I'm a "bad" feminist.
Honestly, I'm grateful for just about everything in my life and I can honestly say that I take very little for granted. I'm extremely grateful for good health of body and mind, freedom, peace, and an abundance of good food, clean water. I often feel guilty that most of the world is lacking the basics, while everything has more or less been served to me on a silver platter. I think about this frequently and try to make up for it by doing what I can to make a positive impact in this world.
There is, perhaps, one thing that I do take for granted. All my life, I've basically assumed that I could do pretty much whatever I wanted. I am the oldest of 5 children and the only girl. My parents provided us all with anything a kid could realistically ever require and they never said I couldn't do something just because I was a girl, whether it was becoming a paleontoligist or a hockey player. It never really occurred to me that I couldn't do any of these things just because of my sex. And, had I decided to pursue any of these careers, I probably would have had few, if any, obstacles due to being female.
As a girl and young woman, I gave little thought to feminism. Perhaps I shunned it because I was such a tomboy growing up. I felt ashamed of acting (and for a while, even looking) feminine, but luckily that was just a phase. If you had asked me what I thought about for example women's suffrage, I would have told you I thought it was important, but I probably couldn't (and still don't) fully appreciate the struggle of women that have gone before me. Things like the bra-burning era were before my time and I must admit that I've given little thought to the feminist movement in general. In fact, if you had asked me what I thought about feminism, it would have mostly been negative. I looked at feminists, for the most part, as haughty and career-obsessed women who were out to put down women like my mother, who doesn't have a college degree (yet is still one of the smartest and wisest people I know) and has been a stay-at-home mom since I was born. I felt like these women would look down upon me if I wanted to get married and raise a family. At the same time, I knew from a young age that I was never going to be Molly Mormon. Now, as an adult, I live in a part of the world where gender equality is as good as it gets and I get angry when I see that "traditional" women are mocked and looked down upon; not by men, but by fellow women.
Last night I read an interesting excerpt from a speech given by Claudia L. Bushman entitled Should Mormon Women Speak Out? There was one paragraph in particular that reminded me of when I was in YW. She says:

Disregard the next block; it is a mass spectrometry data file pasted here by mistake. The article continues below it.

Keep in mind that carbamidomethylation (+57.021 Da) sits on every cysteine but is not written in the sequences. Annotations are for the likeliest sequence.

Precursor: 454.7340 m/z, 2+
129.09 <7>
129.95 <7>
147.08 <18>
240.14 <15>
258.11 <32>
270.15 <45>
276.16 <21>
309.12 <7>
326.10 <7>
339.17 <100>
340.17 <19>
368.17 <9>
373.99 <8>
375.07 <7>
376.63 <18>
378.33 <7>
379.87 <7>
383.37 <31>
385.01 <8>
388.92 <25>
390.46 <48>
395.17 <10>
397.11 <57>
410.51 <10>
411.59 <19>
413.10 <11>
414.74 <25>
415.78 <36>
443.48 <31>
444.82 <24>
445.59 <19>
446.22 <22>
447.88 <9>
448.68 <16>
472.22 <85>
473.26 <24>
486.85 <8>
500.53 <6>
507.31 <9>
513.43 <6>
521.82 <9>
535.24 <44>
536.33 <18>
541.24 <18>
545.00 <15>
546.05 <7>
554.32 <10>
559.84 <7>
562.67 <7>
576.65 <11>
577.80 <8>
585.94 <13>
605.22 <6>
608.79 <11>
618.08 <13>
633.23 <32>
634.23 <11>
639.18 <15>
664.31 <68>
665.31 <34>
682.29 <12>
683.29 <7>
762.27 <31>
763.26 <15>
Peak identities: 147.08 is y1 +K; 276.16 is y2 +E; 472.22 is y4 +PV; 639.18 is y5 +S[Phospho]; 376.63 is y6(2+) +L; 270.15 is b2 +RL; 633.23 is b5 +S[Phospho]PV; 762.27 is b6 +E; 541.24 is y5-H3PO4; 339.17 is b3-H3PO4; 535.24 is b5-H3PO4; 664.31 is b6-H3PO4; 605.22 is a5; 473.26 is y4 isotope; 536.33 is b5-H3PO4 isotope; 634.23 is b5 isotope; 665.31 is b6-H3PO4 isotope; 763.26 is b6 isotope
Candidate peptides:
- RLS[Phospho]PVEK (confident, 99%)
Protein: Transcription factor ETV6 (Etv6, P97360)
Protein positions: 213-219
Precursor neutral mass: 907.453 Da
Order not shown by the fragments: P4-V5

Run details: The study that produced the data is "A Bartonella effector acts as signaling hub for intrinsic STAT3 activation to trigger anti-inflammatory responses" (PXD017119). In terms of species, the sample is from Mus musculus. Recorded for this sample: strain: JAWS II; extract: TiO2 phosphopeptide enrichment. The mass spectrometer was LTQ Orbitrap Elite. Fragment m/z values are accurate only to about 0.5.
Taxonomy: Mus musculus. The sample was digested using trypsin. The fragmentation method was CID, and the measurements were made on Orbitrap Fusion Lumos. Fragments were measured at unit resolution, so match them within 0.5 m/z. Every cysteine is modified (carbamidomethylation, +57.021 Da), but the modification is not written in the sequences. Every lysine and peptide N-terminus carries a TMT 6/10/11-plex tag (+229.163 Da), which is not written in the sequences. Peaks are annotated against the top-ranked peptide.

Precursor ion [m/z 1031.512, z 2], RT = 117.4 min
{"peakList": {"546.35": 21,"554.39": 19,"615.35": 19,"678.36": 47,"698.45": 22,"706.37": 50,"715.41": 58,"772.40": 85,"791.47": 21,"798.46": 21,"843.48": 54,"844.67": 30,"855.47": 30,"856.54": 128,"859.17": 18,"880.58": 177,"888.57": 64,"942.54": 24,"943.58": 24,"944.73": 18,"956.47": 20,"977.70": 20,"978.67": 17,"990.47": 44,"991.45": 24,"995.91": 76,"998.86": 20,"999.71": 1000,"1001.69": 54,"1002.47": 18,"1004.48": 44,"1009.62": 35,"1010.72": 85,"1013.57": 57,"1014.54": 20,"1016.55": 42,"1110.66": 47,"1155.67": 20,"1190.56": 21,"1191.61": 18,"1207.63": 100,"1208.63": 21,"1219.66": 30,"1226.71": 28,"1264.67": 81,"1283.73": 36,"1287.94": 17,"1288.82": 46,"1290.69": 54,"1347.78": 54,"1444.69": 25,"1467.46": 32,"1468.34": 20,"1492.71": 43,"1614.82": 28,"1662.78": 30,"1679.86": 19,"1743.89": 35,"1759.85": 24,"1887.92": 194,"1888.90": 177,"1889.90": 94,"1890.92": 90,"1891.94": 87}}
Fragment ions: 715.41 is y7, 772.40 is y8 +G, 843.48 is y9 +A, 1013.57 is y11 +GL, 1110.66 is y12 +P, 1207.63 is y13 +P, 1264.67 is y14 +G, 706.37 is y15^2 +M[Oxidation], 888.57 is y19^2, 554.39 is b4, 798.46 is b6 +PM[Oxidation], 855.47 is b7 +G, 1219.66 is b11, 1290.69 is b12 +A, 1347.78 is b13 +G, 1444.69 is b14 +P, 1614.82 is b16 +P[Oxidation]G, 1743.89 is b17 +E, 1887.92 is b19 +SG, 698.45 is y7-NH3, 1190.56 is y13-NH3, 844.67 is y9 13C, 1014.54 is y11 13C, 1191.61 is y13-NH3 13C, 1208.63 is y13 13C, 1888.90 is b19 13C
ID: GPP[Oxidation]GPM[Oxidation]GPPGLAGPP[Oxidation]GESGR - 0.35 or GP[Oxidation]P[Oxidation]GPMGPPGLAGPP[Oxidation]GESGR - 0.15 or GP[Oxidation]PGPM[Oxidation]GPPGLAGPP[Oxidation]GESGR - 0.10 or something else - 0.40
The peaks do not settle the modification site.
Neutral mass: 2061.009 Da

"Many of us have visited the Nauvoo statuary garden where there are sculptures of women at various stages of their lives: Little girls, students, brides, mothers. I thought that this was all very nice until I came to the end of the line. The last statue shows an elderly woman, frail, alone. She sits in a rocking chair sewing on a quilt. The title of this sculpture, which haunts me, is Fulfillment. I like to rock. I like to quilt, and it is true that the quilt pattern she is stitching is called "Eternal Marriage," but she is still quiet and alone. That sculpture is not my idea of fulfillment. Surely there is something more for the wise, experienced, creative women of the Church to do than sit, rock, and stitch. My conclusion from this little exercise is that, in general, women of the Church live much more passive, isolated, and silent lives than men."
Fulfillment is an interesting topic because I've come to learn that, just like one man's trash is another's treasure, one man's (or woman's) fulfillment is another's nightmare. In YW, we would always get the usual lessons about chastity, temple marriage and motherhood, along with appropriate activities. I used to get angry when I saw the YW playing floor hockey or basketball while we were sewing or baking cookies. I remember being a Mia Maid and having our leader telling us how when we married our future husbands, we would love them so much that our biggest desire would be to bear their children. I remember thinking to myself that I would never love anyone THAT much. Now I'm married and I was right.
I often feel caught in the middle because I resent both sides. I resent being made to feel like a "tool" to be used at my husband's will to beget his children and yet, at the same time, I resent those who say that it's wrong or weak-minded of me to do so if I choose. And it's being able to choose that is most important to me. I came to appreciate that precious gift of choice even more after reading A Thousand Splendid Suns by Khaled Hosseini last year. So many girls and women in this world are the victims of circumstance and the class that they are born into will often determine virtually every aspect of their lives. I think every woman needs to read that book because it will humble you to the point of outrage and open your eyes to the injustices in this world. You think you know, but I can say that unless you've read this book, you haven't even begun to know. Who knows, it might even turn you into a feminist!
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